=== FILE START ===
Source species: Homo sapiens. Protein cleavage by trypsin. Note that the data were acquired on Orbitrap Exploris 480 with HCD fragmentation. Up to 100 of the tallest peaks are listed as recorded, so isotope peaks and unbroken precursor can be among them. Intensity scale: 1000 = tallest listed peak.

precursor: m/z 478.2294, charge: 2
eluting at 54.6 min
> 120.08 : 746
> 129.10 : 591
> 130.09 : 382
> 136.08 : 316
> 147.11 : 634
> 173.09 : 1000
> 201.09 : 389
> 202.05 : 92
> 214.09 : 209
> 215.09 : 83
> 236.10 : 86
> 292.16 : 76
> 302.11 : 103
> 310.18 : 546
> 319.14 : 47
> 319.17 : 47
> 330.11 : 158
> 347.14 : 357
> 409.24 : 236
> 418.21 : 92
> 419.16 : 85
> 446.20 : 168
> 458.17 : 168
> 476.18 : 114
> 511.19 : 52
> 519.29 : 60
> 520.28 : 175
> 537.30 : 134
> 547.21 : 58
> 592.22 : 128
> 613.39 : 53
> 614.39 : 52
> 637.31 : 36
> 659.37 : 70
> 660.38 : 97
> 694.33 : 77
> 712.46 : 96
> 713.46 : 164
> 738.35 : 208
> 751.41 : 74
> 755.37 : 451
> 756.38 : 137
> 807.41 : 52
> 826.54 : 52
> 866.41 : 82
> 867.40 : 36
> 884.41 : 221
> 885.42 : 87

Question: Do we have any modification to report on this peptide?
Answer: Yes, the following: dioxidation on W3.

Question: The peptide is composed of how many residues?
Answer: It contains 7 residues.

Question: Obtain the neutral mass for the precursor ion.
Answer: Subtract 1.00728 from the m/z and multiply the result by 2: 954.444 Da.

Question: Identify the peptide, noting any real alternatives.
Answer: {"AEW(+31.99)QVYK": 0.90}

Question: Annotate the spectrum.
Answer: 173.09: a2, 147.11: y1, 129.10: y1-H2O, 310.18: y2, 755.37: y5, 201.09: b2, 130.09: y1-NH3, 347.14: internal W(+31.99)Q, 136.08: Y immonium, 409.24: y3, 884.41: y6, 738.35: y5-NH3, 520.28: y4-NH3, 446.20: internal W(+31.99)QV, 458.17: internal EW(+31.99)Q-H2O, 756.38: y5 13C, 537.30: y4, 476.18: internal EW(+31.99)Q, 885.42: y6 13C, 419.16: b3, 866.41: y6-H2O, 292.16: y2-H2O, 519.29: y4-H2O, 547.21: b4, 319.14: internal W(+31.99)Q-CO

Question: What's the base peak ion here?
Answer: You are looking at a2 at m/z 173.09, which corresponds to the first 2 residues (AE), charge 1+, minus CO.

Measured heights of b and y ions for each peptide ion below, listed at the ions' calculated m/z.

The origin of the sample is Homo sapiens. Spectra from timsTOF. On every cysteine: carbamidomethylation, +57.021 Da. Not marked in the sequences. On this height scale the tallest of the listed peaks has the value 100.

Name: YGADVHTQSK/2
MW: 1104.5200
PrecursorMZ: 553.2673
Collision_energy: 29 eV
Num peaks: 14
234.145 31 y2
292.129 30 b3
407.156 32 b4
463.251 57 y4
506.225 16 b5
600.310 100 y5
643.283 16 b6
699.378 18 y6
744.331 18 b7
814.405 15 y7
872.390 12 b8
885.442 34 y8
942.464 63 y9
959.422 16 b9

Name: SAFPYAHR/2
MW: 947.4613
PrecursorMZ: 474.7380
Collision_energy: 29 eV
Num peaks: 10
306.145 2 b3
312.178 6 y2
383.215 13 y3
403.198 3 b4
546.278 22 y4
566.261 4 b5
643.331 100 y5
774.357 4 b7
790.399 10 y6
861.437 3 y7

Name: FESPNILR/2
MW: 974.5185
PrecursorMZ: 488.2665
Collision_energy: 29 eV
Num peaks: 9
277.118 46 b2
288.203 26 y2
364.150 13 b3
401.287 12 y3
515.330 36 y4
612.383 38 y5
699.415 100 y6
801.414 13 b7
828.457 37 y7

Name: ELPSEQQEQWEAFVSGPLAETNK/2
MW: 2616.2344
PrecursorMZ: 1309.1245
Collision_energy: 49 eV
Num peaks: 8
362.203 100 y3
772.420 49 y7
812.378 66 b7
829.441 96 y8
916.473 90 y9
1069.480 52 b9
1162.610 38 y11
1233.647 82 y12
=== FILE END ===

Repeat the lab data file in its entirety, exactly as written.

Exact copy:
Source species: Homo sapiens. Protein cleavage by trypsin. Note that the data were acquired on Orbitrap Exploris 480 with HCD fragmentation. Up to 100 of the tallest peaks are listed as recorded, so isotope peaks and unbroken precursor can be among them. Intensity scale: 1000 = tallest listed peak.

precursor: m/z 478.2294, charge: 2
eluting at 54.6 min
> 120.08 : 746
> 129.10 : 591
> 130.09 : 382
> 136.08 : 316
> 147.11 : 634
> 173.09 : 1000
> 201.09 : 389
> 202.05 : 92
> 214.09 : 209
> 215.09 : 83
> 236.10 : 86
> 292.16 : 76
> 302.11 : 103
> 310.18 : 546
> 319.14 : 47
> 319.17 : 47
> 330.11 : 158
> 347.14 : 357
> 409.24 : 236
> 418.21 : 92
> 419.16 : 85
> 446.20 : 168
> 458.17 : 168
> 476.18 : 114
> 511.19 : 52
> 519.29 : 60
> 520.28 : 175
> 537.30 : 134
> 547.21 : 58
> 592.22 : 128
> 613.39 : 53
> 614.39 : 52
> 637.31 : 36
> 659.37 : 70
> 660.38 : 97
> 694.33 : 77
> 712.46 : 96
> 713.46 : 164
> 738.35 : 208
> 751.41 : 74
> 755.37 : 451
> 756.38 : 137
> 807.41 : 52
> 826.54 : 52
> 866.41 : 82
> 867.40 : 36
> 884.41 : 221
> 885.42 : 87

Question: Do we have any modification to report on this peptide?
Answer: Yes, the following: dioxidation on W3.

Question: The peptide is composed of how many residues?
Answer: It contains 7 residues.

Question: Obtain the neutral mass for the precursor ion.
Answer: Subtract 1.00728 from the m/z and multiply the result by 2: 954.444 Da.

Question: Identify the peptide, noting any real alternatives.
Answer: {"AEW(+31.99)QVYK": 0.90}

Question: Annotate the spectrum.
Answer: 173.09: a2, 147.11: y1, 129.10: y1-H2O, 310.18: y2, 755.37: y5, 201.09: b2, 130.09: y1-NH3, 347.14: internal W(+31.99)Q, 136.08: Y immonium, 409.24: y3, 884.41: y6, 738.35: y5-NH3, 520.28: y4-NH3, 446.20: internal W(+31.99)QV, 458.17: internal EW(+31.99)Q-H2O, 756.38: y5 13C, 537.30: y4, 476.18: internal EW(+31.99)Q, 885.42: y6 13C, 419.16: b3, 866.41: y6-H2O, 292.16: y2-H2O, 519.29: y4-H2O, 547.21: b4, 319.14: internal W(+31.99)Q-CO

Question: What's the base peak ion here?
Answer: You are looking at a2 at m/z 173.09, which corresponds to the first 2 residues (AE), charge 1+, minus CO.

Measured heights of b and y ions for each peptide ion below, listed at the ions' calculated m/z.

The origin of the sample is Homo sapiens. Spectra from timsTOF. On every cysteine: carbamidomethylation, +57.021 Da. Not marked in the sequences. On this height scale the tallest of the listed peaks has the value 100.

Name: YGADVHTQSK/2
MW: 1104.5200
PrecursorMZ: 553.2673
Collision_energy: 29 eV
Num peaks: 14
234.145 31 y2
292.129 30 b3
407.156 32 b4
463.251 57 y4
506.225 16 b5
600.310 100 y5
643.283 16 b6
699.378 18 y6
744.331 18 b7
814.405 15 y7
872.390 12 b8
885.442 34 y8
942.464 63 y9
959.422 16 b9

Name: SAFPYAHR/2
MW: 947.4613
PrecursorMZ: 474.7380
Collision_energy: 29 eV
Num peaks: 10
306.145 2 b3
312.178 6 y2
383.215 13 y3
403.198 3 b4
546.278 22 y4
566.261 4 b5
643.331 100 y5
774.357 4 b7
790.399 10 y6
861.437 3 y7

Name: FESPNILR/2
MW: 974.5185
PrecursorMZ: 488.2665
Collision_energy: 29 eV
Num peaks: 9
277.118 46 b2
288.203 26 y2
364.150 13 b3
401.287 12 y3
515.330 36 y4
612.383 38 y5
699.415 100 y6
801.414 13 b7
828.457 37 y7

Name: ELPSEQQEQWEAFVSGPLAETNK/2
MW: 2616.2344
PrecursorMZ: 1309.1245
Collision_energy: 49 eV
Num peaks: 8
362.203 100 y3
772.420 49 y7
812.378 66 b7
829.441 96 y8
916.473 90 y9
1069.480 52 b9
1162.610 38 y11
1233.647 82 y12